As does the exclusive use of archival footage. While we always see material of this sort, we don’t often find it featured to the exclusion of all else. This helps give the program a more immediate feel.

To a degree, at least, as the “con” side of the coin ensures that Reich doesn’t totally satisfy. The main problem comes from editing and music. I’d like the archival footage and “you are there” comments to contribute a sense of realism, but the show is cut and scored in such a way to take us out of that realm. We rarely spend more than a couple of seconds with any particular shot, as the program moves at a rapid pace. Some of that’s necessary due to the scope – after all, it covers more than 20 years – but I still feel it shortchanges the footage. We get so much potentially valuable film but barely are allowed to see any of it.

The score hurts the film more, for it usually takes on such an ominous tone that it would better fit a horror movie. Yeah, the Nazi story can be viewed that way, but the darkness of the music just doesn’t work; it tries too hard to dictate our emotions.

And it never stops. I don’t think one second of the program comes without score; the music turns into a relentless partner. That would be a mistake even if I liked the score more, but since I find the music off-putting at best, its inescapable nature creates serious problems.

I still think Third Reich is a worthwhile project and something that will merit attention from those with an interest in this segment of history. Nonetheless, it disappoints me because of its execution; it’s too busy to give us an involving depiction of its events.


The DVD Grades: Picture C/ Audio C/ Bonus F

The Third Reich appears in an aspect ratio of approximately 1.33:1; due to those dimensions, the image has NOT been enhanced for 16X9 televisions. I found it very tough to rate the picture due to its nature.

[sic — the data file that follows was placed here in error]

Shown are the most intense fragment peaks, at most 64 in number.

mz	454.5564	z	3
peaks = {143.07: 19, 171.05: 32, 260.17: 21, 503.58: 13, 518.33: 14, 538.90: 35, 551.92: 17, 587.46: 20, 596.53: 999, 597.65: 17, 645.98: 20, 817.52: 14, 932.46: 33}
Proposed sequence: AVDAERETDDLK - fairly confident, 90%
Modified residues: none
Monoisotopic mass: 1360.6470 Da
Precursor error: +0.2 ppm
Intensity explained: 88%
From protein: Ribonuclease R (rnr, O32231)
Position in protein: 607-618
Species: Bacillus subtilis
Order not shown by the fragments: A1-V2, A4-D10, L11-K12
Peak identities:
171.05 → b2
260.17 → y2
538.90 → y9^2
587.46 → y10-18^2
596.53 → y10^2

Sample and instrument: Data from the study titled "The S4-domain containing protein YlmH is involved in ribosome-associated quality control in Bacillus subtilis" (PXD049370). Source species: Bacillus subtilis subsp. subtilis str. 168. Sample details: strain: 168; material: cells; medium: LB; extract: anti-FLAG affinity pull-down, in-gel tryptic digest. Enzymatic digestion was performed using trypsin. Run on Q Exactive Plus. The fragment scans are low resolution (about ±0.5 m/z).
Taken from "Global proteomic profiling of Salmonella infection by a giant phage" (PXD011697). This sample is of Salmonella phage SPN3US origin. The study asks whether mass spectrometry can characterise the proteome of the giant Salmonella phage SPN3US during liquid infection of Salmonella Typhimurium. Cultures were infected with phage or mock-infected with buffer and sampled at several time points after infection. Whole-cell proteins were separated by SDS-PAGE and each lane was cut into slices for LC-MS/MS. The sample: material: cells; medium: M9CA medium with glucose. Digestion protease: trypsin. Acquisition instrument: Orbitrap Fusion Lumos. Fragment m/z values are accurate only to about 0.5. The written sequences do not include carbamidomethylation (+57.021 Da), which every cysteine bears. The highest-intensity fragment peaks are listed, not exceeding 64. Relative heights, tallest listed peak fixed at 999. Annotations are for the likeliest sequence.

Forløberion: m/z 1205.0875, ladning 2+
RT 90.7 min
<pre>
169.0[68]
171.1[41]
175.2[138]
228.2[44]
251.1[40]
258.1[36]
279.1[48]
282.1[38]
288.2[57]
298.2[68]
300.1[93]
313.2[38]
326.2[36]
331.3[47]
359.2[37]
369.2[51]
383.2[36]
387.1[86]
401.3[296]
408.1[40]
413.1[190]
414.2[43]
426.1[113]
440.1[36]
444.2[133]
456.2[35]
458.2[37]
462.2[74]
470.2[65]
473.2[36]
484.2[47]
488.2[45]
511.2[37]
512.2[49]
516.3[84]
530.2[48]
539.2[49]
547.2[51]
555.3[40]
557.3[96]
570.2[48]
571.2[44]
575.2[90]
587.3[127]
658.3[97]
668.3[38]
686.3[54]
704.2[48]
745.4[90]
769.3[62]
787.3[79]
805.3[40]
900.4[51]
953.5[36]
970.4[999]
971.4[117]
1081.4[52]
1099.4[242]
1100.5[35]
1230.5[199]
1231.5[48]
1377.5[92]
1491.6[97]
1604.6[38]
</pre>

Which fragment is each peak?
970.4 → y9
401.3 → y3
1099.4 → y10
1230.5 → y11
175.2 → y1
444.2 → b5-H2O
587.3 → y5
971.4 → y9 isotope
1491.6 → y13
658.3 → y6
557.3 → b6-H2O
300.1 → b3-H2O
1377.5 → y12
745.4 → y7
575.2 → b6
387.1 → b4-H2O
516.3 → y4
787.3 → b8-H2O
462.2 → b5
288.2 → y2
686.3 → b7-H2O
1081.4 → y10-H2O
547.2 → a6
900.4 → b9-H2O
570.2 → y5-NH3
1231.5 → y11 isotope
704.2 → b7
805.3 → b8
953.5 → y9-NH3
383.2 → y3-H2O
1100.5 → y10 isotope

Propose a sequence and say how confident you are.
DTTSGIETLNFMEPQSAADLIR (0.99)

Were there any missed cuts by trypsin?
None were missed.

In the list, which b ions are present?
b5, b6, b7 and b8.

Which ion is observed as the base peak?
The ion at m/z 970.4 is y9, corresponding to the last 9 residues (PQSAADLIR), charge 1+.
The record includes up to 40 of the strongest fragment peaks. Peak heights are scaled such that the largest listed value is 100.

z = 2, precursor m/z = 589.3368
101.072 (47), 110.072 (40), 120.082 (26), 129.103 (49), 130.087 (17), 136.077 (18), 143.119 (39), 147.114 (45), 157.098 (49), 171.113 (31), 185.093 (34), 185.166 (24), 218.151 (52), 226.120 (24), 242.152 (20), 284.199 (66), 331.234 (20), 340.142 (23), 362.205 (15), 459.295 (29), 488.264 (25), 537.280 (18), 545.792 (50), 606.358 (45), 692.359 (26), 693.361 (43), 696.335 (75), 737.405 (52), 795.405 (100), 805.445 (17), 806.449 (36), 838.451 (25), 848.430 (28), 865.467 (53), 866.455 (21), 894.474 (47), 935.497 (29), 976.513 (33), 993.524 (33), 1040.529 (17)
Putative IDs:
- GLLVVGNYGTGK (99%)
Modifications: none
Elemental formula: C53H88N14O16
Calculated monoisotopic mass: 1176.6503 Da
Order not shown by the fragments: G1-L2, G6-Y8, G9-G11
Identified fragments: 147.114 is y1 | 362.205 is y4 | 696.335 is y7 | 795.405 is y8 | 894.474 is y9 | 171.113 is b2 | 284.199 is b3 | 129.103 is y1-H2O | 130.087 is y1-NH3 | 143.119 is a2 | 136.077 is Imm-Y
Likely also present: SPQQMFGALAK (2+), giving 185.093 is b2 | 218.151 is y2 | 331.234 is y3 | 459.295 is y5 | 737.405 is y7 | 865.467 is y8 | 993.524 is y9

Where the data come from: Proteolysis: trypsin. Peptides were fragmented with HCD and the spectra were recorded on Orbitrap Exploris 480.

Since the entire documentary consists of 65-90-year-old footage, I certainly couldn’t expect it to look very good. Quality varied quite a lot. Some segments offered fairly nice clarity and definition, while others came across as soft and mushy. The clips tended toward the latter more than the former, but plenty of exceptions occurred; a handful of genuinely appealing snippets appeared.

Still, most of the documentary looked about as good – or bad – as you’d expect. Source flaws were a virtually constant distraction, and much of the material appeared fuzzy and indistinct. During the occasional color elements, the hues tended to be faded and flat.

Again, these weren’t constant concerns, as the program occasionally offered pretty nice visuals. Nonetheless, most of it stayed within the quality range typical for collections of archival material such as this. Because of that, I thought it earned a “C” for picture.

I thought the Dolby Stereo 2.0 soundtrack of Third Reich was also acceptable and average. The soundfield had little going for it. Music showed decent stereo imaging, and that was about it. Effects came from the source footage and remained monaural. In any case, a documentary like this didn’t need a dynamic soundscape, so I didn’t mind the bland presentation.

Audio quality was fine. Speech sounded natural and concise, without edginess or other problems. Music seemed full and rich, and effects were decent; they didn’t demand much of the mix, but they appeared accurate enough. This was a perfectly serviceable soundtrack for a documentary.

My extras rating was simple. There weren’t any, so the set got an “F”. That was easy!

With its emphasis on archival footage and first-person comments, The Third Reich presents something different than the average documentary. Unfortunately, it suffers from such poor editing and scoring that it shoots itself in the foot and becomes less effective than it should be. The DVD offers acceptable picture and audio but includes no supplements. This is a worthwhile rental for history buffs but not a genuinely strong documentary.

Viewer Film Ratings: 4.7857 Stars Number of Votes: 14